The cover page of ASU's athletic website insists, in bold letters: PROTECT OUR HOUSE, Jan. 19, 2013.
It is a marketing attempt to sell more tickets to Sun Devil fans than to those from Tucson when the basketball rivals meet at Wells Fargo Arena.
You might not be serious about Sun Devil basketball, but the Sun Devils are. They are 11-2 (OK, sure, who wouldn't be 11-2 against Coppin State, Arkansas-Pine Bluff and a group of opponents ranked No. 340 of a possible 347 by basketball's mighty stat wizard, kenpom.com?
For the first time in three decades, the Sun Devils have one-upped Arizona in matters relating to basketball tradition. After each home victory, two solemn-faced, uniform-wearing ROTC cadets roll a 150-pound Victory Bell onto the court, and the Sun Devil of choice rings the bell.
You can only imagine how much long-suffering Sun Devil hoops fans covet the opportunity to watch cheeky freshman Jahii Carson ring that bell on Jan. 19. Don't expect Carson to be shy; he has already tweeted that he is the supreme point guard in Pac-12 hoops and, well, that reminds me a lot of the young Gary Payton at Oregon State.
Given that lead-up, here's a primer on what to expect in the 2013 Pac-12 basketball season:
All things aren't created equal: The Pac-12 Networks will broadcast 51 league games - beginning tonight with Utah at ASU - and your eyes might soon be glossed over with Washington State Cougars.
Because the Cougars don't attract a national (or even regional) audience, they are scheduled to play 15 games on the league network. Utah, which is similarly buzz-free, will be shown 14 times.
Traditional league powers Washington (four Pac-12 network appearances), Arizona (six) and UCLA (seven) will get much wider coverage. The UA will play half of its Pac-12 schedule on the ESPN system.
The 'Bazz factor: UCLA freshman Shabazz Muhammad is third in league scoring at 19.6, trailing Cal guard Allen Crabbe's leading average of 20.9. I suspect, by March, Wazzu center Brock Motum, at 19.7, will be the overall scoring champ because he'll get more shots than will go Muhammad's way in UCLA's talent-heavy lineup.
Only one freshman has led the Pac-12 in scoring: In 1996, Cal's Shareef Abdur-Rahim averaged 21.1. But not even UCLA's Kevin Love, ASU's James Harden, UA's Sean Elliott or OSU's Payton came into the league with a higher profile than 'Bazz.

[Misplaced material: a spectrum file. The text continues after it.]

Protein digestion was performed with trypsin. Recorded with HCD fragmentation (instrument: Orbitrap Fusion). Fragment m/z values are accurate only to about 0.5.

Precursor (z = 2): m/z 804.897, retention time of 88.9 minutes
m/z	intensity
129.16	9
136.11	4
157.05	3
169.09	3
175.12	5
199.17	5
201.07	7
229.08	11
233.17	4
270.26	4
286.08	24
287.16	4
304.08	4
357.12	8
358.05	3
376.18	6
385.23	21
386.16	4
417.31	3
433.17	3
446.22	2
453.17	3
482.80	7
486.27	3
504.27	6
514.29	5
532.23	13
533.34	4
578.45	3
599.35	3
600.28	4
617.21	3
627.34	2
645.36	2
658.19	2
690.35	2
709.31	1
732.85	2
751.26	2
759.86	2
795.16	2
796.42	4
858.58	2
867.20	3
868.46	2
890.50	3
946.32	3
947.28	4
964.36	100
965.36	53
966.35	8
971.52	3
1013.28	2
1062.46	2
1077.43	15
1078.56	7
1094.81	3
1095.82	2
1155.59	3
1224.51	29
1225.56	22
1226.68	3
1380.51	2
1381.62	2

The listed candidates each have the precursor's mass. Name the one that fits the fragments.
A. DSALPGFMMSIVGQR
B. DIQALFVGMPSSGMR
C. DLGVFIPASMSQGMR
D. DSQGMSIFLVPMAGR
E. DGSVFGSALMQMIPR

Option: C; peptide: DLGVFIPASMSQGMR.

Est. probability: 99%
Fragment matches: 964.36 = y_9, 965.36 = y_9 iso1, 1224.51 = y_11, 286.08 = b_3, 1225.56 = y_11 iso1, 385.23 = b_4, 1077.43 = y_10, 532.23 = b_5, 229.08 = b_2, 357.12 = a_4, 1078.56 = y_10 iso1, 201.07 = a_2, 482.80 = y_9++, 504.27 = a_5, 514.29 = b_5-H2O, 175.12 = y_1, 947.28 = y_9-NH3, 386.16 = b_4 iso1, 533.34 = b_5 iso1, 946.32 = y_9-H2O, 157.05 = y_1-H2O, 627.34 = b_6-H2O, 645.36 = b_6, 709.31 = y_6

Whom to foul: Washington center Aziz N'Diaye is shooting .449 from the foul line, followed closely by Colorado's Andre Roberson at .510. Although he has attempted just 26 college free throws, Arizona's Kaleb Tarczewski is at .462. Not good.
But the man you most want to handle the ball in a late-game situation is Oregon State senior big man, Mr. Beef, Joe Burton. He shoots just .535 from the line and, even though he doesn't often handle the ball, is fourth in total turnovers this season, 38.
Why is this league so bad? Because it can't shoot straight. Stanford, which considers itself a contender, has a starting backcourt in which Chasson Randle, shooting .222 on three-point attempts, and Aaron Bright, at .237, are more likely to shoot their team out of a game by hoisting up distant shots. And if you are in a tight finish with USC, you might want starting guards Jio Fontan, a .296 percent shooter overall, and J.T. Terrell, at .292, to take the last shot.
The beast-on-the-boards battle: Likely to come down to OSU's much-improved Eric Moreland and Colorado's much-respected Roberson. Both are averaging double-doubles: Moreland with 10.9 points and 11.2 rebounds; Roberson at 12.1 and 12.1, with exactly 145 points and 145 rebounds.
How good are they in historical perspective? Recent double-double stars Jon Brockman and Leon Powe were much better scorers. And neither can approach Stanford's Adam Keefe, who had a 25.3 and 12.2 double-double 20 years ago.
The Man in the Middle. If you could choose one center in the Pac-12, wouldn't you take ASU's 23-year-old, 7-foot-2-inch Jordan Bachynski? Sure, he needs a haircut, but he is averaging 4.5 blocks per game. That's higher than anyone in Pac-12 history. He's also scoring 10 per game. Bachynski's listed weight is 245. I'm guessing he's closer to 300, an unmovable object. Unlike ex-UCLA center Josh Smith, he doesn't get tired after two lengths of the court.
The Big Four
Here's one man's pick of the finish:
UCLA. It's a seven-man team, but who needs eight when you've got that much talent, athleticism and size? And by the way: Did you know the Wear twins, David and Travis, are only juniors? Haven't they been in college basketball since 1998?
Arizona. If the Wildcats can win all of their home games, they seem likely to go 5-4 on the Pac-12 road. The guess here is that Arizona's 14-4 will be a game shy of the Bruins' 15-3. One hedge: I like Solomon Hill and Mark Lyons in the clutch better than anyone in a UCLA uni.
Colorado. Tad Boyle ranks with UA's Sean Miller and Oregon's Dana Altman among the three most skilled and resourceful coaches in the league. The Buffaloes are one player short, one guard short, but winning in Boulder (10,252 average attendance this year) is going to be as difficult as winning in Tucson.
Arizona State. I was going to take the easy route and pick Oregon, but the Ducks' freshman point guard, Dominic Artis, can't keep up with Jahii Carson. The Sun Devils are thin and their home court advantage isn't great, but the Ducks are averaging only 5,872 in new Knight Court and only drew 7,630 there last year. That means about 5,000 seats are empty each game; it's no Mac Court.